3) Terrorism and WMD proliferation. Both the Bush and Obama Administrations have been plagued with difficult choices concerning what to do about international terrorism. In a world where a loosely affiliated group of individuals not wearing a nation-state's uniform can be capable of massive destruction, traditional rules of engagement and policing must change with the times. Terrorism does not always or even usually rise to the level of a military problem, but it is also a significantly greater problem than a simple national law enforcement issue. It's an in-between zone. The Bush and Obama Administrations have reacted by simply declaring a global war on terrorism that largely ignores national boundaries--or even, as with the recent case of Al-Awlaki, national citizenship. As a matter of legal precedent, the assassination of Al-Awlaki is terrifying in that we've essentially given carte blanche to the President of the United States to murder American citizens at will. But from a practical standpoint, it's hard to argue that Anwar Al-Awlaki was acting as a citizen of any particular country, any more than one can argue that Mr. Obama was acting as the "American" president. Mr. Al-Awlaki was affiliated with a global terrorist movement, and Mr. Obama acted as head of an international military organization with an undeclared yet official war against that terrorist movement. The identity of each man as "American" is almost--and terrifyingly--quaint in this context.

In the absence of coherent international regulations and protocols for dealing proactively with terrorism and WMD proliferation, American presidents have now taken it upon themselves to act instead. Those actions have often been greedy, rash, bloodthirsty and ultimately counterproductive, but they have been enabled by a vacuum of international power to deal with a legitimately significant global problem that lies outside the power of any individual nation-state to deal with effectively, even linked by treaties.

4) Global labor arbitrage. It's a traditional refrain among progressive politicians that American jobs are being outsourced to India and China. It's become a national joke in the U.S. that technical support calls are now answered by people in India. But now the outsourcing plague has hit India because of high wages. Yes, that's right: India is increasingly seen as too expensive a country to do call center business in, so Indian call centers are themselves outsourcing to Malaysia and the Philippines. The power of multinational corporations to place global downward pressure on wages by shifting operations sequentially to next cheapest labor pool is an international problem by definition. No one nation can solve it without those same corporations taking punitive action by stripping jobs from that nation. The international community is left either with acquiescence to the phenomenon, or some sort of international regulatory framework to deal with it.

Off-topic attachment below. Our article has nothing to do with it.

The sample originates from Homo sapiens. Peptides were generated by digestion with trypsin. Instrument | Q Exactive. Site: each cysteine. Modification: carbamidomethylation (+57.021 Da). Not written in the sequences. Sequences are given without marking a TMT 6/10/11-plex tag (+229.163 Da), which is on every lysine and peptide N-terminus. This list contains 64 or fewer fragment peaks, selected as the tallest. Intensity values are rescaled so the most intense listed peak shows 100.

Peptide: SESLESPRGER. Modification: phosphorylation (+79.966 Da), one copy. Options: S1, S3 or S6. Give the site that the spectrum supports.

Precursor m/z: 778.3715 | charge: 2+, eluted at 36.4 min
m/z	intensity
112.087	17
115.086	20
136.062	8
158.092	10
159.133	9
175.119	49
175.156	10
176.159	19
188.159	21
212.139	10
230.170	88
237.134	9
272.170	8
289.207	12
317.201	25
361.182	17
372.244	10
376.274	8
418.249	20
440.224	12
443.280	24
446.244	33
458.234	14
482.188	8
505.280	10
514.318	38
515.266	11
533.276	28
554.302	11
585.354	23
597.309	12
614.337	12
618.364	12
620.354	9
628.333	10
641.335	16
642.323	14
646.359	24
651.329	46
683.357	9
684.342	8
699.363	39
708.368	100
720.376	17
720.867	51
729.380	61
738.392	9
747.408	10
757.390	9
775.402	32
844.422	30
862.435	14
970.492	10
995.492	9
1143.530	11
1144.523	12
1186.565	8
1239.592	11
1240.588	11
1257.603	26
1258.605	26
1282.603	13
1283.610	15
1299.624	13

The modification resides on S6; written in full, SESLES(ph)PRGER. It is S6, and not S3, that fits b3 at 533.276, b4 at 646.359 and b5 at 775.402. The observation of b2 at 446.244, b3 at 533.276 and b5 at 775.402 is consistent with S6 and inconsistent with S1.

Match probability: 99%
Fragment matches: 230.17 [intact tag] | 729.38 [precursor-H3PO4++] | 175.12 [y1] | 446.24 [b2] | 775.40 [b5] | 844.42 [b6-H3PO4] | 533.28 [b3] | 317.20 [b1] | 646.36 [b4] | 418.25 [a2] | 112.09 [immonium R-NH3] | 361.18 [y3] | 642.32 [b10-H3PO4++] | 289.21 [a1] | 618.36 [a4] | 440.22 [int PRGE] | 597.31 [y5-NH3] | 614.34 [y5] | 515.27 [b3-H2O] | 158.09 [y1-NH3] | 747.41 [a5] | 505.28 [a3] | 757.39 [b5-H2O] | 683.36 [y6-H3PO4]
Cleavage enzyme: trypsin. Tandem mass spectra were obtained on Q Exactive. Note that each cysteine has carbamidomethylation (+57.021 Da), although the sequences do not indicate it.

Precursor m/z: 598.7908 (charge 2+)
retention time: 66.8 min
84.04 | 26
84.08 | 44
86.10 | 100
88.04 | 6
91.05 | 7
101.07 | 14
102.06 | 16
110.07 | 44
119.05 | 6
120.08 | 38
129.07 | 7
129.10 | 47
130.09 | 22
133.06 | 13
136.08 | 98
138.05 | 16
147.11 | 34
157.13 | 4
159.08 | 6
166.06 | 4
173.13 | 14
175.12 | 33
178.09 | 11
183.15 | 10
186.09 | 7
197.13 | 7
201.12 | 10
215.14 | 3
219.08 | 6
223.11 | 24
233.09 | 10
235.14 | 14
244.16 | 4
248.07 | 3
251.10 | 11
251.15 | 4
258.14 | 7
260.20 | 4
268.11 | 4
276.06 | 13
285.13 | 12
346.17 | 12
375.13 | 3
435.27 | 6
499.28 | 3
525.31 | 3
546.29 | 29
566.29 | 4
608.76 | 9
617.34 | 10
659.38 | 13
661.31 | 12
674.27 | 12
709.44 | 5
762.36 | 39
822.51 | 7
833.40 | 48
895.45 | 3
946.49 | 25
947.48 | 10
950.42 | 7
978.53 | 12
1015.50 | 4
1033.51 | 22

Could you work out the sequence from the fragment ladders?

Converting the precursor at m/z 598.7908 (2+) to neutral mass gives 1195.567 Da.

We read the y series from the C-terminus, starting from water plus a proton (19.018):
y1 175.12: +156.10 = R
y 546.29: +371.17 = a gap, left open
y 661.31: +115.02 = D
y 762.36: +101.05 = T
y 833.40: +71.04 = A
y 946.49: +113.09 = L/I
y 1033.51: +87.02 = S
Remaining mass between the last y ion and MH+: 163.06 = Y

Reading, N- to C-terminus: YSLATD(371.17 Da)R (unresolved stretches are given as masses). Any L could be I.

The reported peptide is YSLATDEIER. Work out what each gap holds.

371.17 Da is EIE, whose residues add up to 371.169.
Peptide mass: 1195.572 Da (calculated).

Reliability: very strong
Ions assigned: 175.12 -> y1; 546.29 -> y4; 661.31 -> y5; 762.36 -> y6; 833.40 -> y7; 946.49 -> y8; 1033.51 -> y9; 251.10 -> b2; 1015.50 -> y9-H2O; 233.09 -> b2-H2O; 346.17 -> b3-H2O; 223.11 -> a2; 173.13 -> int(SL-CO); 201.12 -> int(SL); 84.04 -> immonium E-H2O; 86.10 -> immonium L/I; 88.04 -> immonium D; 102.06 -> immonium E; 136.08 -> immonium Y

There are no easy answers to any of these issues. But it's time the world's citizens realized the truth: our planet is economically dominated by organizations with global reach, largely run by a new global elite. The Bilderberg conspiracy theorists have predicated much of their beliefs on the implications of this David Rockefeller quote in 1991:

"It would have been impossible for us to develop our plan for the world if we had been subjected to the lights of publicity during those years. But, the world is more sophisticated and prepared to march towards a world government. The supranational sovereignty of an intellectual elite and world bankers is surely preferable to the national autodetermination practiced in past centuries."

To the ears of many (especially those who listen to politicians wax eloquent about their own nations), this sounds treasonous and earth-shakingly conspiratorial. But to those paying attention, this reality has been out in the open for some time now. It's Thomas Friedman's Golden Arches theory writ large. It doesn't take a conspiracy theorist to know that this supranational sovereignty is an open reality.

Rockefeller was right about one thing: in the modern world, the ability of nation-states alone to tackle global challenges is limited. Tea Partiers and anti-globalization protesters alike seek a return to a simpler time when nations controlled their own destinies. But that's not really possible anymore. Global elites, particularly in the financial sector, have stepped in to direct the world's traffic largely for their own benefit. The question now is whether they will continue to be allowed to do so, or whether a more democratic and more transparent set of international institutions will step forward to rein them in. As young people around the world see themselves increasingly as global citizens more than citizens of their nations, hopefully many of those who are protesting the global financial elite today, will step forward to lead a movement of global citizens to tackle global problems democratically in a global way tomorrow.